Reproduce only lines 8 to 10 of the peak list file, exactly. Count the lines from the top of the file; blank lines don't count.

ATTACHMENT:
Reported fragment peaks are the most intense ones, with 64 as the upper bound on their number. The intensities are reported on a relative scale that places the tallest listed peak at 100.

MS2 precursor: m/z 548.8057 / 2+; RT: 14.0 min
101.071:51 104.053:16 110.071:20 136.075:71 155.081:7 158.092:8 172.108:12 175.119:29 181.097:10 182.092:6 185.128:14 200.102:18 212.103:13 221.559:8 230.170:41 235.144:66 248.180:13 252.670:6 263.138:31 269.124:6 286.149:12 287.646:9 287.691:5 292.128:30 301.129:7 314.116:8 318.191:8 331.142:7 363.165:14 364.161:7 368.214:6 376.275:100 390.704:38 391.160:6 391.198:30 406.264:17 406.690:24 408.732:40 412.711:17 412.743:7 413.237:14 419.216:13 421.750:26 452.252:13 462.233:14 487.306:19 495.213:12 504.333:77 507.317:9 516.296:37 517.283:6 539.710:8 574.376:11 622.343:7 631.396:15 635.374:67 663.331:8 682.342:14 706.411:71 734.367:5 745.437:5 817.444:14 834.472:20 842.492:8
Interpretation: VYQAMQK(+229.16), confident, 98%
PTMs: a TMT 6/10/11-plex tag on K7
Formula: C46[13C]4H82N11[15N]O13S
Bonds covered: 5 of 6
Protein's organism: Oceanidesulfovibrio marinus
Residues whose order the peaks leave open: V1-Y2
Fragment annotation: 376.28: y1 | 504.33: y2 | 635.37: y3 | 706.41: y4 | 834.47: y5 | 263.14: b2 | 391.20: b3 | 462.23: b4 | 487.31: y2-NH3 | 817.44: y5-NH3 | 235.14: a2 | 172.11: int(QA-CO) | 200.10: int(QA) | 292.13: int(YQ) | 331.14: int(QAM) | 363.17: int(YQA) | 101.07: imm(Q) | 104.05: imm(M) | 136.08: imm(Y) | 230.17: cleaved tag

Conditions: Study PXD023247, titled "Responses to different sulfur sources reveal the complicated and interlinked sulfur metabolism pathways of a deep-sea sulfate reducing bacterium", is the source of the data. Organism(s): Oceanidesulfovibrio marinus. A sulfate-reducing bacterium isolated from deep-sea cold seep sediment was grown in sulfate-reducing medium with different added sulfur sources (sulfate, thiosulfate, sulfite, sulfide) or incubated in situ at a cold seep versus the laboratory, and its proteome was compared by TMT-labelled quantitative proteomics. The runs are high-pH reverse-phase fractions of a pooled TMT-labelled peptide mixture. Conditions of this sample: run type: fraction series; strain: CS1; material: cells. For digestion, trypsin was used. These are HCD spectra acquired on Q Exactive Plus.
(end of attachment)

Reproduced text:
Protein's organism: Oceanidesulfovibrio marinus
Residues whose order the peaks leave open: V1-Y2
Fragment annotation: 376.28: y1 | 504.33: y2 | 635.37: y3 | 706.41: y4 | 834.47: y5 | 263.14: b2 | 391.20: b3 | 462.23: b4 | 487.31: y2-NH3 | 817.44: y5-NH3 | 235.14: a2 | 172.11: int(QA-CO) | 200.10: int(QA) | 292.13: int(YQ) | 331.14: int(QAM) | 363.17: int(YQA) | 101.07: imm(Q) | 104.05: imm(M) | 136.08: imm(Y) | 230.17: cleaved tag